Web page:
Exposing the Human Cost of the World’s Filthiest Fuel

Directed by Alexia Prichard

The Dirty Truth About Coal is a half-hour documentary film about the effects of emissions from coal-fired power plants on public health. What sets the film apart from other films about coal-based energy production is that I focus on how emissions from coal-fired power plants affect everyone living in the continental United States, rather than a select geographic area. By showing how and how far coal smog travels, the film will enlighten the general public about the direct threat coal plants pose to air quality nationwide and, therefore, to every viewer’s and their family’s health. In this way, the film will encourage discourse among voters and policymakers to affect a change.

Through interviews with scientists, physicians, activists, and legislators, The Dirty Truth About Coal will educate people about the toxic air pollutants emitted by coal-fired power plants, and show that no one is immune to their effects. The information in the film will be delivered using graphics and animations in a way that’s accessible and engaging, and intimate interviews with Massachusetts, Chicago and Utah residents living in areas most closely affected by local coal production, will expose the true cost of coal-the human cost-and thereby help people make informed choices about where they want their electrical energy to come from.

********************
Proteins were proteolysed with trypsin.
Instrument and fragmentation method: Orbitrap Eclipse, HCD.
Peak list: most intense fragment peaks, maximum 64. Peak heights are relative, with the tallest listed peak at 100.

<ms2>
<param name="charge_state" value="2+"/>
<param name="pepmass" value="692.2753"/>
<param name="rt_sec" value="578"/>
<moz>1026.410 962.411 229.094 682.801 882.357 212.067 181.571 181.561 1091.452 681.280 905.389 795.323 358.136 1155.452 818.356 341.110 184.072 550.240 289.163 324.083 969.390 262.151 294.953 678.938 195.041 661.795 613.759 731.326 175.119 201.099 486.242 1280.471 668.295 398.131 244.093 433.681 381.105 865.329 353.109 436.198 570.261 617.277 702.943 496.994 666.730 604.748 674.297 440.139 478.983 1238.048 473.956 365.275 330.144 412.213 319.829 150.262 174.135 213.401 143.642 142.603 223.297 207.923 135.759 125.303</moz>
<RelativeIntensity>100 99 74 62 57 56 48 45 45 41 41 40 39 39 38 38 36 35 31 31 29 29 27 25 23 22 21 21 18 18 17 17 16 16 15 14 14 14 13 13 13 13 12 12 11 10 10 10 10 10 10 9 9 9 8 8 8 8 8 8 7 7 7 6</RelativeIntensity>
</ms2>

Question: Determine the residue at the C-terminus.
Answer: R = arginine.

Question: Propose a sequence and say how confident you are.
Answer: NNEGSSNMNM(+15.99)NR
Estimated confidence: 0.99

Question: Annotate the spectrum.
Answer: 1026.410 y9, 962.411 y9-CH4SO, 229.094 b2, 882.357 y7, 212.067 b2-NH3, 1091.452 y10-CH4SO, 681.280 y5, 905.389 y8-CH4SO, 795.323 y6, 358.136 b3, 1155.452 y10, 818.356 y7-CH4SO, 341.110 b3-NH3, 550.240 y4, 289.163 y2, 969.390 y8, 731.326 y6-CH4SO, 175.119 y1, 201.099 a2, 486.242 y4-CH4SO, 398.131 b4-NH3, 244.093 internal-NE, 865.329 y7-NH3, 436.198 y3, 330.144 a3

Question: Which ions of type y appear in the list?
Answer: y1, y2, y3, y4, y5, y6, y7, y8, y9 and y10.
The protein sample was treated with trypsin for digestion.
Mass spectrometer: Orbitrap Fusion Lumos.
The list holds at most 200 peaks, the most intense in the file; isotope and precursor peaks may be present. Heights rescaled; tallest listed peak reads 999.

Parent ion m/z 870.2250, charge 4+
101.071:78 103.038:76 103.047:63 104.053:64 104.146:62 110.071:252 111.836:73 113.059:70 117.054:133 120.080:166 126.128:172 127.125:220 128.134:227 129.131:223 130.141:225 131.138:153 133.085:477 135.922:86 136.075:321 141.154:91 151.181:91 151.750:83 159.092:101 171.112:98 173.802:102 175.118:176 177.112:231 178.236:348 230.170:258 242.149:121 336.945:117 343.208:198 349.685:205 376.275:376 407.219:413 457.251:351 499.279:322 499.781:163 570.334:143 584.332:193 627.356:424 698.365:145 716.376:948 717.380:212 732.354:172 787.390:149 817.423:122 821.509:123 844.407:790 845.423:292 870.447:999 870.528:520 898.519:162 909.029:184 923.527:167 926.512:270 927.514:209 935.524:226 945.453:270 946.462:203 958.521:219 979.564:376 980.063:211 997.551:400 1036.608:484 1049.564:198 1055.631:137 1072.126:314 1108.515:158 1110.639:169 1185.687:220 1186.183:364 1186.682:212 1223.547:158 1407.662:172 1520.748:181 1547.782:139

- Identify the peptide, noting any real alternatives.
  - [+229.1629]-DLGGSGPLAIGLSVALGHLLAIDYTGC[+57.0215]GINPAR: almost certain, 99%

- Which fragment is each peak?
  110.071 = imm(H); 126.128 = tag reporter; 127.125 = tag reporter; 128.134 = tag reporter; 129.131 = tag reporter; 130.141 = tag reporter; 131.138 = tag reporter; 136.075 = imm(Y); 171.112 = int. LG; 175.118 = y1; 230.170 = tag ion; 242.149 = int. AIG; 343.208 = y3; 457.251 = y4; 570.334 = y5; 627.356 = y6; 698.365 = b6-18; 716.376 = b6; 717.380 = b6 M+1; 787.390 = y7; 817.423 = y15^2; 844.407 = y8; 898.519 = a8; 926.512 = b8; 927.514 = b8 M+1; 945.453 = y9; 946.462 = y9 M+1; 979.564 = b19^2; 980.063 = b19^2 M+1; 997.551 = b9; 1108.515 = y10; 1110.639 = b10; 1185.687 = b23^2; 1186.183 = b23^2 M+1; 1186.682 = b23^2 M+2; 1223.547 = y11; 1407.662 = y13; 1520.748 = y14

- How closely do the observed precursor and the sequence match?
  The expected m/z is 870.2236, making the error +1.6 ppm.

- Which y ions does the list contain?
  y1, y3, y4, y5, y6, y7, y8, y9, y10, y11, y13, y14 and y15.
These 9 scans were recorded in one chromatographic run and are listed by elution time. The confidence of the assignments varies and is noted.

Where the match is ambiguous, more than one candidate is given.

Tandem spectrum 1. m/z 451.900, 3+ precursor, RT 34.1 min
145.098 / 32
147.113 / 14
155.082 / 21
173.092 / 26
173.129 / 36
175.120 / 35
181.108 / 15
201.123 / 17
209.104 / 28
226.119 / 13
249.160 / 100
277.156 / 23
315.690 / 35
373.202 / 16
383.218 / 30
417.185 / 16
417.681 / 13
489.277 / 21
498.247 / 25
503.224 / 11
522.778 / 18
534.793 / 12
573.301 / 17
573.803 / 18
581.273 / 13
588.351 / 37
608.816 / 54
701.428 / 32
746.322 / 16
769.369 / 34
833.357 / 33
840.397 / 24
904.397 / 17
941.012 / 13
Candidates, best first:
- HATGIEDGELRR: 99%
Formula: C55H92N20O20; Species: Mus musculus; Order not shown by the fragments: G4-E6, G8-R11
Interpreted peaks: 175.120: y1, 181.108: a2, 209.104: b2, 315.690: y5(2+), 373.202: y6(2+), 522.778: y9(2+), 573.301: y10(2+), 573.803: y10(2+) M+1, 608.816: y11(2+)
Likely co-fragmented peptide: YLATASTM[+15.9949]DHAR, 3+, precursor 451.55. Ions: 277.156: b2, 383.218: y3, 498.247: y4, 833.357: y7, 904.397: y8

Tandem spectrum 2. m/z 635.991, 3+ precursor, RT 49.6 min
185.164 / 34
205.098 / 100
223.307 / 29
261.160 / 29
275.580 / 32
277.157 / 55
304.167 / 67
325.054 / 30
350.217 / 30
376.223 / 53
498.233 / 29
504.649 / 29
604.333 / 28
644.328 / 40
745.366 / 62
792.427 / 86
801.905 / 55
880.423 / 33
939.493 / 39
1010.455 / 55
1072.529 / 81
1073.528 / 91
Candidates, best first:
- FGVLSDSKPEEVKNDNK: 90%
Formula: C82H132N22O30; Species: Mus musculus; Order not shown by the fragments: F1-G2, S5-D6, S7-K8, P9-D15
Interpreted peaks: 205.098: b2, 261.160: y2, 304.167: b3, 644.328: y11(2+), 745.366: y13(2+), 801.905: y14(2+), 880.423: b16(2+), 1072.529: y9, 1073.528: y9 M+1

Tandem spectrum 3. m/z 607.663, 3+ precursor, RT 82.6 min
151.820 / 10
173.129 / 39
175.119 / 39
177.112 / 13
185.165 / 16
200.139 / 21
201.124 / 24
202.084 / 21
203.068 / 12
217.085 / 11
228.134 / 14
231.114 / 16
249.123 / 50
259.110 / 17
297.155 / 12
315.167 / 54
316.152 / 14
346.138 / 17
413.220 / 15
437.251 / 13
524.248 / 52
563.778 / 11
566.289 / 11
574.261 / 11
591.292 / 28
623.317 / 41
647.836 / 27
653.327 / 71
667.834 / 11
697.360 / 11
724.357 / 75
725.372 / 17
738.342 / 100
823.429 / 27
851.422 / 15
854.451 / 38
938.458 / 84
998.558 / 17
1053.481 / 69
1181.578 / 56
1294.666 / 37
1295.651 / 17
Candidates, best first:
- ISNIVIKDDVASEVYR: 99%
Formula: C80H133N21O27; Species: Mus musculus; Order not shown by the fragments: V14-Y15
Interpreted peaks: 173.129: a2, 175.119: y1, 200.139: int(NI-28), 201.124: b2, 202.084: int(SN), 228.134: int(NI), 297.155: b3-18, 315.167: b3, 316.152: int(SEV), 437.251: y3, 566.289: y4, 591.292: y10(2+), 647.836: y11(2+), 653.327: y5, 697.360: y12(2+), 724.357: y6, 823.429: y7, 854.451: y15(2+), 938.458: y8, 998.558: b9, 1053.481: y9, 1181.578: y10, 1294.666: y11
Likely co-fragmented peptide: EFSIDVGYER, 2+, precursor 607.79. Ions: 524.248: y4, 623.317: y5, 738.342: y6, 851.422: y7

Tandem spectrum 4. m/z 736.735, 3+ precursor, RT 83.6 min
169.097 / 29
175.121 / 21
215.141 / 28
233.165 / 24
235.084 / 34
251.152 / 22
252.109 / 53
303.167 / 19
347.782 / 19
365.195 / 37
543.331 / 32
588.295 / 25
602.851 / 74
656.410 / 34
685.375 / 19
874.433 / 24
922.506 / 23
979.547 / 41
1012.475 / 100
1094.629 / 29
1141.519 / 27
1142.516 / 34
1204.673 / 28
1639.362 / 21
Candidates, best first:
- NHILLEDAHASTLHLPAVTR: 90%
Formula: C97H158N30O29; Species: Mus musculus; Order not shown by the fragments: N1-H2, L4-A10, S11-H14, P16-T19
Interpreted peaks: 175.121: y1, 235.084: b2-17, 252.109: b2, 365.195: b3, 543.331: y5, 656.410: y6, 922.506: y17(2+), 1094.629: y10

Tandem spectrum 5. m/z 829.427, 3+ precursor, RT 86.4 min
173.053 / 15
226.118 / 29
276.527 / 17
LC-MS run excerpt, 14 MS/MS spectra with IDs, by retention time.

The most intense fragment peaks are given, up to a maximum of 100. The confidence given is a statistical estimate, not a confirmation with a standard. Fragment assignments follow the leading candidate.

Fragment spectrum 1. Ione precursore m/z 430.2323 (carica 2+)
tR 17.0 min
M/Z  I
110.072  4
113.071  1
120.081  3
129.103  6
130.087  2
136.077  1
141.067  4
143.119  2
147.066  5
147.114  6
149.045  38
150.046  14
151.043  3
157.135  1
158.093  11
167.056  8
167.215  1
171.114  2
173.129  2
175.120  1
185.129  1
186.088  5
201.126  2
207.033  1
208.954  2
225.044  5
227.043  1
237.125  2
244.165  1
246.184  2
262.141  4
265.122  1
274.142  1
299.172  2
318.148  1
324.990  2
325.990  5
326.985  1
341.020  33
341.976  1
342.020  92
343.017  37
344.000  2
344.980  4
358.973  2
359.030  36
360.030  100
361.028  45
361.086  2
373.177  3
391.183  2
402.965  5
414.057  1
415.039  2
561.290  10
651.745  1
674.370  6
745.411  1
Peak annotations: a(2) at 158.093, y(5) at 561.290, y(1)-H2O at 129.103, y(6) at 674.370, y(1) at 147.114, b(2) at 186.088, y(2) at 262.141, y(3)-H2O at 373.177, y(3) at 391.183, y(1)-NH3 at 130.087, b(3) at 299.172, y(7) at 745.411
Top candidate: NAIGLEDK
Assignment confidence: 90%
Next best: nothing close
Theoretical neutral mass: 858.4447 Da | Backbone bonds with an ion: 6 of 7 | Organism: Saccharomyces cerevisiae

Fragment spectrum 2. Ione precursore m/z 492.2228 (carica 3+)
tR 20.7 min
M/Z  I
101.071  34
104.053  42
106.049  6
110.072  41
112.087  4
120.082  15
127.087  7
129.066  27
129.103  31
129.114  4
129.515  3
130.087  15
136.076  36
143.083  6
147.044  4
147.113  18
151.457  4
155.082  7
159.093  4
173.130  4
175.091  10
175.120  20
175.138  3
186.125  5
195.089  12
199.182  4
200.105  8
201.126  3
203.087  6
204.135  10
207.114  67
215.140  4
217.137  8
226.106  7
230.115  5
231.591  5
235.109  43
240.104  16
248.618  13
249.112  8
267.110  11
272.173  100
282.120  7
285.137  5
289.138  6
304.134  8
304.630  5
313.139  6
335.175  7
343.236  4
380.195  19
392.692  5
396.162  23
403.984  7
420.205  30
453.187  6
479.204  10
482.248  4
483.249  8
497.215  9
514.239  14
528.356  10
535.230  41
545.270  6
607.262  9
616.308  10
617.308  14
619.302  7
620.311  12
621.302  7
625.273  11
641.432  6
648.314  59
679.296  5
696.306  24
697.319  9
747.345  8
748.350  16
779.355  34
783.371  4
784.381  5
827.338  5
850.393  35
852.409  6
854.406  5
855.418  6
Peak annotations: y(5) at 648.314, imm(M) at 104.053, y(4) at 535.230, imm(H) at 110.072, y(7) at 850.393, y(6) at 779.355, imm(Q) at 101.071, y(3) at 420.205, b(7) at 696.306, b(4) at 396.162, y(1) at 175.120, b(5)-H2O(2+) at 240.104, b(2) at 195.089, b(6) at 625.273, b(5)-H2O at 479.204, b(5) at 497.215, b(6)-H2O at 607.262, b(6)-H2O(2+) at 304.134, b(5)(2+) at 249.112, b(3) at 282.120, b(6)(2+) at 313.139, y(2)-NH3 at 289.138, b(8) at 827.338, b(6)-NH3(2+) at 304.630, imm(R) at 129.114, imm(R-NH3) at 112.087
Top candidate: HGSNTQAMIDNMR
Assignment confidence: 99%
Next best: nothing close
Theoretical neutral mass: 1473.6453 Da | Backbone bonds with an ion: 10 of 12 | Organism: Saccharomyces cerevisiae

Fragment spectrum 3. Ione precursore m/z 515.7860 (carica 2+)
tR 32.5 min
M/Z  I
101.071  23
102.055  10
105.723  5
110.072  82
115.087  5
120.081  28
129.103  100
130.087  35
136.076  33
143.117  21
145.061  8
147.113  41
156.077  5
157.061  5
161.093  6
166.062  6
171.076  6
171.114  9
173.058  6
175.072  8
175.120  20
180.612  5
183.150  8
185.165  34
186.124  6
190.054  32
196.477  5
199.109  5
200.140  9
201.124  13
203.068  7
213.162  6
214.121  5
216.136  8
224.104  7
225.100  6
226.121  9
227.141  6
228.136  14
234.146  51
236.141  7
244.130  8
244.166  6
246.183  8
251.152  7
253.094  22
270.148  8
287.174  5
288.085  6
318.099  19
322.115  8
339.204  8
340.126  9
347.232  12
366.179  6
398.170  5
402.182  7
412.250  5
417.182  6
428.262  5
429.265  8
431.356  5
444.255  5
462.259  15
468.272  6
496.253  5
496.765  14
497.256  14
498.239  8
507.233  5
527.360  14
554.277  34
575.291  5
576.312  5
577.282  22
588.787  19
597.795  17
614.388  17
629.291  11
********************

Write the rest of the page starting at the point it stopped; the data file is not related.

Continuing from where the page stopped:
“People often talk about coal being a cheap source of energy, but we’re paying for coal in lots of ways. We’re paying for coal in the cost of healthcare, in the cost of human suffering, and this is only at the combustion stage. … What I try to let people know is, you might not even realize what impacts you’re getting from coal, but every day that you’re breathing in that air your lungs are suffering, your health is suffering, and whether you’re paying for a hospital visit that day or you’re seeing premature mortality in the community’s death rates, you’re paying for that pollution. And right now the power plants aren’t..” (Shanna Cleveland, Staff Attorney, Conservation law Foundation, Boston, April 2010)

Do you know where your electricity comes from? Do you know how it gets to your house? Do you know what chain of events you set off when you turn on a light? Few Americans know the answers to these important questions. But, if we did, it could save each of us hundreds–possibly thousands–of dollars in electric and healthcare bills per year, and the nation hundreds of thousands–possibly millions–of dollars in energy costs per year. These answers, and taking action to change our reliance on coal, could also save lives by considering alternative energies that bring miners up from the mines, and coal plant workers out of the dangerous plant. In other words, what we don’t know about how the national electrical grid works is costing all of us money, and some of us our lives.


In August 2007, I read an article about Senate Bill S.154, the Coal-to-Liquid Fuel Energy Act of 2007. Coal-to-liquid is the process of turning coal into an alternative fuel for cars and planes and is very costly. The more I read, the angrier I got because it seemed that, once again, the legislature was appeasing big industry and ignoring cleaner and safer existing alternative energy technologies like solar and wind power. Being a television producer, I decided to make a film to see what I could do to help reverse this dangerous trend.

Coal Smog Travels